It's widely known that different people react differently to creatine supplementation. Creatine helps improve muscle mass and strength in some individuals but not in others.
Recent studies reveal that creatine's varying effects aren't just coincidental. In Canada, researchers at the University of Alberta, found that people who have a high percentage of type 2 muscle fibers, such as bodybuilders, respond better to creatine loading than those with a low percentage, such as long-distance runners.
Type 2, or fast-twitch, muscle fibers, are responsible for physical activities that involve strength, speed and velocity. People who have a high percentage of type 2 muscle fibers generally do better in sports that involve anaerobic exercise such as heavy resistance training.
Creatine availability profoundly affects the performance of fast-twitch muscle fibers. Phosphocreatine, the active form of cellular creatine, can generate ATP much faster than any other energy-releasing pathways can work, including glycolysis or oxidative phosphorylation. Evidently, cellular creatine plays a critical role in providing the instant energy required for fast and strong muscle actions.
Under normal conditions the body recycles its own creatine in a metabolic pathway known as the creatine/phosphocreatine shuttle system. When under extremely high demand for immediate energy, however, such as during heavy resistance exercise, the body is unable to operate that pathway fast enough. Desperate for more energy, the muscle is forced to accelerate glycolysis, which is the breakdown of glucose. If the situation continues, lactic acid, a by-product of carb metabolism, will accumulate in the muscle tissues, leading to immediate muscle fatigue.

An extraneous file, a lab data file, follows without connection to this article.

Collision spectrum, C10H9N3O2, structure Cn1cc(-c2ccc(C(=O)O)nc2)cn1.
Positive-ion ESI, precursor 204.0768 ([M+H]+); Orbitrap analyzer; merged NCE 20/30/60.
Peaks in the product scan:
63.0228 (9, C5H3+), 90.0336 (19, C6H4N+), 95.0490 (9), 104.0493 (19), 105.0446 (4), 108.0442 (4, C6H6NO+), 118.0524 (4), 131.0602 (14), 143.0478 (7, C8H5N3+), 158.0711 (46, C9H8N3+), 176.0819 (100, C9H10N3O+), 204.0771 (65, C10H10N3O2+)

Fast-twitch muscle fibers function and grow differently from slow-twitch muscle fibers. Type 2 fibers are stronger and grow larger than type 1 fibers; however, type 1 fibers are more efficient at performing endurance exercise.
Because they depend on creatine and carb fuel, type 2 muscle fibers are programmed to use glycogen and creatine more efficiently than slow-twitch ones, which can resist fatigue without any dependence on creatine or carbs.
Endurance athletes and beginning bodybuilders who wish to benefit from creatine supplementation should first perform a few weeks of heavy resistance training or any exercise that involves high intensity, such as wrestling, boxing or sprinting. After six to eight weeks of intense training the body adapts, thereby increasing its capacity for using creatine.
Keep in mind that creatine works in synergy with carbs. While carbs enhance creatine assimilation (via insulin activity), creatine spares glycogen reserves in the muscle. What that means in practical terms is that taking creatine with carbs will more likely help boost performance more than creatine alone.
Editor's note: Ori Hofmekler is the author of the books The Warrior Diet and Maximum Muscle & Minimum Fat, published by Dragon Door Publications (www.dragondoor.com). For more information or for a consultation, contact him at ori @warriordiet.com, www.warriordiet.com or by phone at (866) WAR-DIET.